There was always my mother-in-law’s “potato boats” on the table; I don’t know how that name came about or who first called them that, but I get a “what” whenever I say the name. They are actually nothing more than a twice baked potato. I prepare mine a little different by drizzling olive oil and sprinkling kosher salt all over the skins before baking. I think it helps in cooking the potato insides to a more fluffier texture and nothing better than licking your fingers later after handling all those potatoes and tasting that salt.
My mother in law prepared candied yams and I loved them until I discovered Sweet Potato Souffle at my cousin Betty’s house in Georgia – since then it’s my “always” holiday dish. I haven’t met a Yankee yet that doesn’t like that Southern dish with toasted pecans on top.
Other vegetables served usually depended on who’s house we were eating at, as everyone had their own favorites or sometimes they just wanted to try a new holiday recipe. I have favorites of my Southern smashed green beans or cream style corn, but I’ve recently discovered Brussels Sprouts, and they’re so easy to roast in the over, but sometimes it just depends on how much oven space you have.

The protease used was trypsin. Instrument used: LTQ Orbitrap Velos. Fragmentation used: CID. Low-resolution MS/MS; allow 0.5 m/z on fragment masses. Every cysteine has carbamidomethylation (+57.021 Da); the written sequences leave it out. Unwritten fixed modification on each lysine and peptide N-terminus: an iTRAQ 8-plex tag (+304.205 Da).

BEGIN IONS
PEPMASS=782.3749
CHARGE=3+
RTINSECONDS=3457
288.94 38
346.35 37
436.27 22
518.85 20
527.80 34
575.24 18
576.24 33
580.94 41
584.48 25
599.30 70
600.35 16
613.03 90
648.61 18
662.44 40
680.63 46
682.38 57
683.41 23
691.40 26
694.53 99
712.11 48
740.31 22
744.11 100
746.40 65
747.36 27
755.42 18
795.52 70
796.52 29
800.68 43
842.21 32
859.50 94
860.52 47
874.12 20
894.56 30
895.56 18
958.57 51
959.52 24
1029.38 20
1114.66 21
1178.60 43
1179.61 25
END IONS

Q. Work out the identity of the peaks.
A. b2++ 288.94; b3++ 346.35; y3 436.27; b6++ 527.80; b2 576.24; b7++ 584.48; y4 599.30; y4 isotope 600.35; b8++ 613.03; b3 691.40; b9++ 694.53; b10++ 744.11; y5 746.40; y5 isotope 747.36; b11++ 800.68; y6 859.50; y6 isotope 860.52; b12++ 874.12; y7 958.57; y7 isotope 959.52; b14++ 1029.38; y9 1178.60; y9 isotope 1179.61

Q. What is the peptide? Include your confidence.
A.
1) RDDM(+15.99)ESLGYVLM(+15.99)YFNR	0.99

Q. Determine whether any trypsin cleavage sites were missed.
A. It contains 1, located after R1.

My Husbands Memories: As a young boy, I paid no attention to recipes, I just wanted food and I could eat you out of house and home!
Holiday dinners were the best, as the house was usually filled with all your cousins. Xmas Eve was the better night though, as everyone gathered at my grandmother’s house on First Avenue in West Haven. The tables were loaded with food, desserts and liquor and cordial bottles – everyone had to toast the holiday!
The Xmas foods at my two grandmothers varied so differently – in Shelton I remember only having home made pizza on Christmas Eve. When we arrived at my grandmother’s house in West Haven, they were serving seafood sauce over pasta several types of fried fish like shrimp, smelts, cod, scallops, and calamari. I’ll get more into the Italian food traditions in another post. And besides all the food, then came the desserts, trays and trays of cookies, and also fruit and nut trays. How did we eat all that?
My grandmother Minnie and her daughters usually made the Zeppoles (fried dough balls) early Xmas Eve morning – and served with honey drizzled on top. They were my favorite, and the first thing I ate when I arrived. They were a lot of work to make, but everyone waited for that special treat! It wouldn’t have been Christmas Eve without them on the table.
Today, I make the seafood sauce for Christmas Eve – and I’ve perfected it as the best. I take it another step by picking all the meat out of the blue crabs to put back in the sauce; it enhances the taste and as no one ate the crabs after the meal anyway – the meat was being wasted. I hate wasting food! I haven’t attempted the stuffed shrimp yet as Jeanne still makes it. I always felt Christmas Eve is the best of the holidays! We wait all year for the seafood sauce as it never seems to taste right any other time of the year.
The Northern vs Southern in the Christmas holidays vary quite a bit and when you throw in the Italian nationality – the foods are so different. I love them both!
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© 2015 Jeanne Bryan Insalaco